Thursday, August 25, 2011

The Complete Idiot’s Guide to Raw Food Detox

I’d like to preface this post by saying that I am not a complete idiot. I am also not going on a raw food detox anytime soon. That said, I’d like to tell you about a new book called The Complete Idiot’s Guide to Raw Food Detox by Adam Graham.

The book is meant for anyone – idiots or geniuses, raw foodists or cheeseburger mongers alike – looking to eat better, feel better and look better. I think everyone can relate to that, oui ?

I’m sure you’ve been hearing about and reading about health foods everywhere you turn. After just a few weeks in the US for the summer, I was saturated with “eat this, not that!” advice in the newspaper, magazines and on TV. If I actually listened to every one of them, I’d be eating… well, nothing, since even the health experts seem to contradict themselves most of the time. While a raw food diet is actually less of a diet and more of a lifestyle choice and it’s certainly not for everyone, gradually integrating more and more raw foods into one’s diet is absolutely a healthy choice for everyone. In his book, Graham makes raw food seem less a chore and more a creative and delicious way to get your greens. The book is divided into five parts that give you the basics of going raw, a step-by-step guide to getting started, several recipes, how raw food can be medicinal and nutritious then how to maintain the detox at home on your own. Graham goes into the scientific explanations of why raw is better, but, unlike many raw guides, doesn’t judge his readers. If you’re licking your lips from your cheeseburger and fries while perusing the pages, Graham would be happy you’re even listening instead of lecturing you on why the dead cow in your stomach is the end of the world. Plus, the recipes don’t use very esoteric, hard-to-find ingredients or require hard labor and specialized technology. So many raw recipes list hundreds of ingredients and require soaking, sprouting, dehydrating and crazy dancing (not really, but my poor attempts at them have resulted in such). Graham’s recipes are all simple, yet flavorful and offer alternatives if you don’t happen to have certain ingredients on hand, which I always like in a cookbook. Or, if you do decide to go all raw, Graham makes sure to include a chapter on “Raw food detox and social challenges” and how to remain raw despite pressures from society, family and friends. Graham also outlines a sample 15-day plan to have an idea of how to incorporate the recipes into a daily meal plan and make sure you’re getting enough calories throughout the day, not often easy with raw foods. Plus, the recipe names are all very creative and witty such as his “Portobello Bella Bella,” “G-Man’s Coconut Soup,” “Monkey King” smoothie, “Virgin Mary” juice or “Broccoli Rawdorf Salad.” This is more than just a cookbook and it’s a timeless book than can be consulted anytime – whether for a quick raw recipe idea or daily health tips.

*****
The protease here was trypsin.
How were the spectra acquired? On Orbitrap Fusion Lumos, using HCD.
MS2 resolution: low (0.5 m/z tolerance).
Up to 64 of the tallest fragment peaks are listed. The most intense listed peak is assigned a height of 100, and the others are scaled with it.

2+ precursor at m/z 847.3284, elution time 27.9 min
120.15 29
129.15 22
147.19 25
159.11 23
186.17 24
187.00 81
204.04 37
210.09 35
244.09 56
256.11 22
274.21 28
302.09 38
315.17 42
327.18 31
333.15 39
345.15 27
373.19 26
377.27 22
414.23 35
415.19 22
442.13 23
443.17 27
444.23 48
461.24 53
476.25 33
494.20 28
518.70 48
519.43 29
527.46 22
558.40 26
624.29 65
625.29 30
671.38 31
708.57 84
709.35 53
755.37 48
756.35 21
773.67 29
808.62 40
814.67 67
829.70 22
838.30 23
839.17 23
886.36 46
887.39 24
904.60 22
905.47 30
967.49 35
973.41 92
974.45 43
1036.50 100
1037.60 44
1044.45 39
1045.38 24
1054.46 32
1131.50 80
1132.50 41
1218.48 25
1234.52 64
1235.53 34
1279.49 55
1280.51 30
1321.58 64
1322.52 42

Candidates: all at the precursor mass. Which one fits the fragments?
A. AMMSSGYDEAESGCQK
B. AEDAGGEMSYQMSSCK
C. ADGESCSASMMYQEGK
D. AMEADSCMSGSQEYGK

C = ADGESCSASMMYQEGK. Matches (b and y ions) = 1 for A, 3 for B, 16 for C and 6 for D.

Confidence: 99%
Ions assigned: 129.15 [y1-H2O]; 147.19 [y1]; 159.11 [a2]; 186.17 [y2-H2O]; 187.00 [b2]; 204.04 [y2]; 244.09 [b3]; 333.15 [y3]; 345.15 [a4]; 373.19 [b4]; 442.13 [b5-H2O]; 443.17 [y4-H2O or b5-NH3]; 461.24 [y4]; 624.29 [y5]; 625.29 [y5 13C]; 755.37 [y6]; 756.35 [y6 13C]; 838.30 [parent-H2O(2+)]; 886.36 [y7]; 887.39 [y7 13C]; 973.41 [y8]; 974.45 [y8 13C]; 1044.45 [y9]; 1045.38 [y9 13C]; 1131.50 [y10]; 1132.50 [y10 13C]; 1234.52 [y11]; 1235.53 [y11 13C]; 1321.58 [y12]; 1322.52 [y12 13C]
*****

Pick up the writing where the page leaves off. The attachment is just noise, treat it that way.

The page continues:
If the words kombucha, lactobacillus acidophilus, ayurveda, centrifuge juicers, biogenics, catabolism, biophotons or exitotoxins scare you, then this book is for you. And if they don’t, then the book is also a great way to learn more. It’s a completely non-idiotic Idiot’s Guide to Raw Food Detox… or just eating very delicious food that just happens to be good for you. Bon appétit !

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